arm.

eye never lost her, though I was crafty society. A young woma
in the espionage. I noticed that be magnetized by his
another watched her as closely as I - They looked well this
the young officer whose feet followed stood together; his har
her motions as boldly as his eye. He slightly as she looke
certainly has many charms—a fine head light of her smile in
and face, orientally dark and flashing, watched them, I bec
and a manly, graceful figure. But his fact that I have mor
most eloquent charm was a wounded viz., that I loved 1

Who would not willingly suffer to live for, or with
the pang of bullet and surgical knife, prospects that lay
to win glances so dewy with approval my future-a life
Miss Estelle has no lukewarm patriotism. lifelong sorrow.
To her the United States soldier is the madness from m
champion of a great idea, the hero of a the meantime,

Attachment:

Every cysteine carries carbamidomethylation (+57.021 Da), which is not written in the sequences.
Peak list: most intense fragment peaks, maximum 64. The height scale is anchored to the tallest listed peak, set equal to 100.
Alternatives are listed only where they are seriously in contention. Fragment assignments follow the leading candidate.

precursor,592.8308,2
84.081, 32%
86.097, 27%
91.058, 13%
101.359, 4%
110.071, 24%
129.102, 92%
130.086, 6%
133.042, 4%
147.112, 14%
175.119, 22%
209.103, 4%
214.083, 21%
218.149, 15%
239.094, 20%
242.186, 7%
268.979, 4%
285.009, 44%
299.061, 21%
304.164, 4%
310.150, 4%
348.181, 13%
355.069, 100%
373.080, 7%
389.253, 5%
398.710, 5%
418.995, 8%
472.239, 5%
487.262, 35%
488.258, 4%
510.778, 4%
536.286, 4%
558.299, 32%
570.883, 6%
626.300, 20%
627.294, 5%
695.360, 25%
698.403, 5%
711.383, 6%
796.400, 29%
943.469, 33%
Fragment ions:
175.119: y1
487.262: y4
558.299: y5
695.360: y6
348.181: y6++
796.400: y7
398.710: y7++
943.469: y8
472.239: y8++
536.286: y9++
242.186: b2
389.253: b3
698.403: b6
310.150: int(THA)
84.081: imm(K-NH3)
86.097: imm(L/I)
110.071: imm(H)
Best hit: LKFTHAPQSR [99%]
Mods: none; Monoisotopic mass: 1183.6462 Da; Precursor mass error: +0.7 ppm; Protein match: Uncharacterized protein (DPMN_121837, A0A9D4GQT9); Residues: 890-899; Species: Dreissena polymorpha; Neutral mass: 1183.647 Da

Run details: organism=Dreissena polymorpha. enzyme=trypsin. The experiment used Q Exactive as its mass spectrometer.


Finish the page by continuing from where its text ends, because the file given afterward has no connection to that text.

noble crusade. But this young officer! of myself, als,
Were those looks only for the military officer. They
hero? Did po sweet personal emotion and I will ma
mingle with the undisguised interest study. A g
He seems to be intimate in the family, imagination
and has probably frequent access to her

DARKNESS AND LIC

I.

I saw the Night prepare to mount the
Yet watching till the Sun had left tl.
To make her know that Day's great
A cloud beneath the West flashed si
She threw her scouts abroad from 7
And drove her dusky steeds and cl
Quenching each cloud left by the .
And when her foe delays his rout
Her first-born star urges the fleei:
Then bids Night's anibushed cor
Who rose in stately order, one !
Till all the squadrons bright af
And with more signs of power
Than he who at her coming fl

[ocr errors]
[ocr errors]

1.00 ma? of

Now Darkness reigns ; Ligh
With the same word where
And He himself hath said +.
In the thick darkness, tho
No worlds on high to moi
Till Night shows kindnes
Lonely no more, we strai
With the fraternity who
Sorrow comes over us, a
Our Day is gone; but,"
Gateways that lead thi
And we who sat in da
Hail, endless Day! li*
Night's orbs, lead th:

1780, rund, his

the old ile village

i remained ito agitate